Monday, October 27, 2014

Compassion, Misdirected: The Dangers of Losing Sight of What is True

Ted Olson, a conservative, is known because he changed his views from supporting traditional marriage to favoring so called “same sex marriage.” In the article, "Ted Olson: 'Point of no return' on gay marriage passed,” he tells us that his position is one of compassion and motivated by the hardships it would cause. Unfortunately, his position is logically flawed and based on a desire to help those in a way that cannot be justified.

Compassion, Misdirected

Ted Olson said:

"I do not believe that the United States Supreme Court could rule that all of those laws prohibiting marriage are suddenly constitutional after all these individuals have gotten married and their rights have changed," he said in an interview on Capital Download. "To have that snatched away, it seems to me, would be inhuman; it would be cruel; and it would be inconsistent with what the Supreme Court has said about these issues in the cases that it has rendered."

The article also cites him as saying:

Waiting for the process in lower courts to open the door to gay marriage in all 50 states "would not be good enough because it's not now," Olson said on USA TODAY's weekly video newsmaker series. "When will that happen? And how much misery and how much suffering do individuals in this country have to experience before that happens?"

I find his argument rather dubious to say the least. It starts with begging the question, that it was right for these judges to suddenly decide that it was a violation of civil rights to limit marriage between one man and one woman . . . in all this time, there has never been an argument that doesn’t start from assuming that opposition is rooted in intolerance (which is the point to be proven).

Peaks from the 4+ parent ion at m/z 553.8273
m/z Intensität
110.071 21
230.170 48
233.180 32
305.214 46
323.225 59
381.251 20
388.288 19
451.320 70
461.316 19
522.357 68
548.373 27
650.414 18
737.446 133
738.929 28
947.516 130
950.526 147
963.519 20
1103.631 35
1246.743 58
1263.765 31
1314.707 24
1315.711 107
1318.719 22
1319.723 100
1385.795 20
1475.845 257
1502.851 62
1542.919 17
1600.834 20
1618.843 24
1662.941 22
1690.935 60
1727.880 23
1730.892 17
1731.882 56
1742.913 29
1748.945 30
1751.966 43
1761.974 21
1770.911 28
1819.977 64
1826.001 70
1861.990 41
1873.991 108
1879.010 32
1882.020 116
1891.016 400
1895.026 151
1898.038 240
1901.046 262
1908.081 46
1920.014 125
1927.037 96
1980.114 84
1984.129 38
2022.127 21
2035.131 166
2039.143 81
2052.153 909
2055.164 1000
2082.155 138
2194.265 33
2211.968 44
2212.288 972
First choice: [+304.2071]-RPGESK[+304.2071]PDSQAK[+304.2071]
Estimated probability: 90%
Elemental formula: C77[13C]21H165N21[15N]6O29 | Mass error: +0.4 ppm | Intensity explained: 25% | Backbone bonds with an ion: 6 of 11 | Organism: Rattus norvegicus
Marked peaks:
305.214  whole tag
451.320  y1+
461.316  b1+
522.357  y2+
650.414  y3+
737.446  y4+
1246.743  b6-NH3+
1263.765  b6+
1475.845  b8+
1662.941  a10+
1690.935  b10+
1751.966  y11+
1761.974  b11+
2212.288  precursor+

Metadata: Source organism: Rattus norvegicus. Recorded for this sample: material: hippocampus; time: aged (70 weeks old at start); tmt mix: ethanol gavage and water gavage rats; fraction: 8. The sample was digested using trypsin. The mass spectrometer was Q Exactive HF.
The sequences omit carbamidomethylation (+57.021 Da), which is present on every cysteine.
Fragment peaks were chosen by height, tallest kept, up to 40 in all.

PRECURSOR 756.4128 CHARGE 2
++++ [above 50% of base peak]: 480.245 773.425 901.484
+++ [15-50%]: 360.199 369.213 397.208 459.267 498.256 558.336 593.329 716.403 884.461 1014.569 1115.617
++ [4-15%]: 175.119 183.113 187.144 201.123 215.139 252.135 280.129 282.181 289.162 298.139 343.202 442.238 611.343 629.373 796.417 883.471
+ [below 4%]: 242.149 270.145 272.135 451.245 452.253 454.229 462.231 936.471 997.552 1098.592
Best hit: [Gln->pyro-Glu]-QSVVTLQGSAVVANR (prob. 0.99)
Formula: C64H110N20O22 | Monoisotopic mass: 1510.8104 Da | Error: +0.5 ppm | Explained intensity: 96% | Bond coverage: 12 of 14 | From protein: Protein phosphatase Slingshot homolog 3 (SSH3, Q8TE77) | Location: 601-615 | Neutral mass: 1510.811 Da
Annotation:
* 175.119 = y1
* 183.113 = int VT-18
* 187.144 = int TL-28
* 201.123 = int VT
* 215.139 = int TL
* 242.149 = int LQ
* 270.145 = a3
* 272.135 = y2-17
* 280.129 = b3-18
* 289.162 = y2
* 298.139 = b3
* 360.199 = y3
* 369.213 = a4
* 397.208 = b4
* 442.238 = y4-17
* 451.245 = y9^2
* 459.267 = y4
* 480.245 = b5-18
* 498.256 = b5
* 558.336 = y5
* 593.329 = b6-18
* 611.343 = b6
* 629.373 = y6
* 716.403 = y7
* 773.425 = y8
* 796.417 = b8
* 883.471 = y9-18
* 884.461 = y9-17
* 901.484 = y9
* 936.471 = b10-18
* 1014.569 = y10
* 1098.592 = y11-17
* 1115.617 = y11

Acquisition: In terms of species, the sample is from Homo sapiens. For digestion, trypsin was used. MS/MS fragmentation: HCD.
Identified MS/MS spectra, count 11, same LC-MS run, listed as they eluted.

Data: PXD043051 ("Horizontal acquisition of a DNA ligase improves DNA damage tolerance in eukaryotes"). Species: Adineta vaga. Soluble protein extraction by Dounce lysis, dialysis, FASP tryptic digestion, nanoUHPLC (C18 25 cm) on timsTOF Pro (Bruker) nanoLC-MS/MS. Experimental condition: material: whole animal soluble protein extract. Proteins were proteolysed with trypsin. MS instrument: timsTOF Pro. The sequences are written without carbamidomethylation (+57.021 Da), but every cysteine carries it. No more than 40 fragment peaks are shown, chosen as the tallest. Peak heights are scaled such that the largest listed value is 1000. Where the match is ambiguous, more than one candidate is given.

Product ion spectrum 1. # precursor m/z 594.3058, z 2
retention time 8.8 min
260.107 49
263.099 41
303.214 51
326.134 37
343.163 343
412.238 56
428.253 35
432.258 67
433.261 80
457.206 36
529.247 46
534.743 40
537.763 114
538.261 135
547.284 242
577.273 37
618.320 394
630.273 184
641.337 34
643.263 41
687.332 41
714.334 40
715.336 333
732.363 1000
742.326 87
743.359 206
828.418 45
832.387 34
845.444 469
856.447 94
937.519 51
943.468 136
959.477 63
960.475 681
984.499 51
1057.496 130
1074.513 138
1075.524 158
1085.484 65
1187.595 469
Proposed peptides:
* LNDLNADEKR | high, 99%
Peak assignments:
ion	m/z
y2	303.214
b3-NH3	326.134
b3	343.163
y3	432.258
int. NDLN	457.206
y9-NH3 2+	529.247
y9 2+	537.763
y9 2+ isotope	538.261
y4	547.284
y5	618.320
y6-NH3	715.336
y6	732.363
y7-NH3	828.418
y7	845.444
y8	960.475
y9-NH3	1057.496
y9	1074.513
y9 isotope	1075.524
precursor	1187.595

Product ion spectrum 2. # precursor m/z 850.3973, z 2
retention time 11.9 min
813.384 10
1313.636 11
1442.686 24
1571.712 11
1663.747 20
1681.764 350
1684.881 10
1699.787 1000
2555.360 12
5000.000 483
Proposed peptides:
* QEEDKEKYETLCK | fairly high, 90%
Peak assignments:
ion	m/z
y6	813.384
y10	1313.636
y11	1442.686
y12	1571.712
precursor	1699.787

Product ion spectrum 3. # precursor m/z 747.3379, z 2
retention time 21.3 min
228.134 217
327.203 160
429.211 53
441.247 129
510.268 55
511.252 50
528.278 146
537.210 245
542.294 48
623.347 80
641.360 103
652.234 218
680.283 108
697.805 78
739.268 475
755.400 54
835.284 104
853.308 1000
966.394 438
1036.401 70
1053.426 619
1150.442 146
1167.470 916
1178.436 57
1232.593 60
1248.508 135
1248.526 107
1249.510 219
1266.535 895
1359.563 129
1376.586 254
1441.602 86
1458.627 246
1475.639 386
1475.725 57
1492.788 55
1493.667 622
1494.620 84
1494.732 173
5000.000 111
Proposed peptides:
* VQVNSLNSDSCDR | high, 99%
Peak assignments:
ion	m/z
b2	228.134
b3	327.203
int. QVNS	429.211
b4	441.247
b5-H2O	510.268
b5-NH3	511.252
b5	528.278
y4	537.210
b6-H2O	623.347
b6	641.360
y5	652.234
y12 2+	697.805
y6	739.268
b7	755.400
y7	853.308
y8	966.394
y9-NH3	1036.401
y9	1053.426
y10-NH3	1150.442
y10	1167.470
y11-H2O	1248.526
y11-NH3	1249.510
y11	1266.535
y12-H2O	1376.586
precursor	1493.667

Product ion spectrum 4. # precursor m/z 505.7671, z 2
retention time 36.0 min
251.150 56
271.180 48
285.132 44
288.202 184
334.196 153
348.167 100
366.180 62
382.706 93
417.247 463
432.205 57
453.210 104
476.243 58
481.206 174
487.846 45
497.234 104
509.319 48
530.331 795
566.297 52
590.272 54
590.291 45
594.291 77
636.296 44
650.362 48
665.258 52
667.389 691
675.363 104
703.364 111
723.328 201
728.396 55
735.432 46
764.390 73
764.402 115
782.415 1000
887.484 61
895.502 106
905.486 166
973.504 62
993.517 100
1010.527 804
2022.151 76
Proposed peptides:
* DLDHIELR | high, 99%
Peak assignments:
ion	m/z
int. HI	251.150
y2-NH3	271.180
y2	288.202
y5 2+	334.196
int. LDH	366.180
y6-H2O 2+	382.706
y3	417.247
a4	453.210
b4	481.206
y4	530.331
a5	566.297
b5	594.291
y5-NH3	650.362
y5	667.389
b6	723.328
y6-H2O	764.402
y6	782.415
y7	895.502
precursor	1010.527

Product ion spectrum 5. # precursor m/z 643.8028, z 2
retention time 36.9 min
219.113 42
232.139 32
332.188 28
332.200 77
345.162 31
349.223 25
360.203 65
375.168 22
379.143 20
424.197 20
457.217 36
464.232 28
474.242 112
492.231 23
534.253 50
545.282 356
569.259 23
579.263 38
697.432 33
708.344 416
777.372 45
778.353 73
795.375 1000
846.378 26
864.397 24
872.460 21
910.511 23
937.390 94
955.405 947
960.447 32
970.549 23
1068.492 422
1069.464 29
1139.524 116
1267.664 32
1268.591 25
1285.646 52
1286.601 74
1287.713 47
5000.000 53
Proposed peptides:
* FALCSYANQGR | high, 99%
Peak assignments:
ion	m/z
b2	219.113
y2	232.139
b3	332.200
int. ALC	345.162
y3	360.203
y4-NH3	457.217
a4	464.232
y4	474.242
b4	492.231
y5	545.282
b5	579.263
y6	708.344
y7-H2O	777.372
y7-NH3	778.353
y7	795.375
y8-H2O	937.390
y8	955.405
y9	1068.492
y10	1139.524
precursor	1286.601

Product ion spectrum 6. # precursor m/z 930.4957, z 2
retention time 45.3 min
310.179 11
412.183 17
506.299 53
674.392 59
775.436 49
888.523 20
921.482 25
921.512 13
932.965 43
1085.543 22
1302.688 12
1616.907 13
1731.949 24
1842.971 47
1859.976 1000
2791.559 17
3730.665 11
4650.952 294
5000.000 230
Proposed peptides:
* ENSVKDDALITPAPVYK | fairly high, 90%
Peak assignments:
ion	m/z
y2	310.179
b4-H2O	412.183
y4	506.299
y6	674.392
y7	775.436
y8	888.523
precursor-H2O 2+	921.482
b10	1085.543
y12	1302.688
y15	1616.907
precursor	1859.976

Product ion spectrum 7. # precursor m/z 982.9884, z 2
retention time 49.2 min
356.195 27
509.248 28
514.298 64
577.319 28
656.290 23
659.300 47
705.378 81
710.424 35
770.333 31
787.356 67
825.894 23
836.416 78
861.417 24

Moreover, to argue that,

  1. judicial decrees that same-sex relationships can be called marriage are invoked, and
  2. reversing the decisions by the Supreme Court would cause “suffering”, therefore,
  3. The Supreme Court needs to back these rulings to decree same-sex relationships can be called “marriage”
is also to argue in a circle that begins and ends with judicial decrees that assume, but do not prove, that same-sex relationships can be called marriage.

There is another problem here: when judicial activism which makes a bad decision, people will of course be affected when they rush to take advantage of the change and then find out that the judge was wrong. But that is not the issue to be considered. Invoking the “suffering” caused if the Supreme Court were to reverse the decision is to employ the Red Herring fallacy. Assessing the laws defining marriage as between one man and one woman needs to be based on the nature of marriage and whether a judge has the right to change it, not irrelevant appeals to who is affected—slave owners were affected by the abolition of slavery, but nobody would think that fact was relevant to the question of whether people should own slaves in the first place.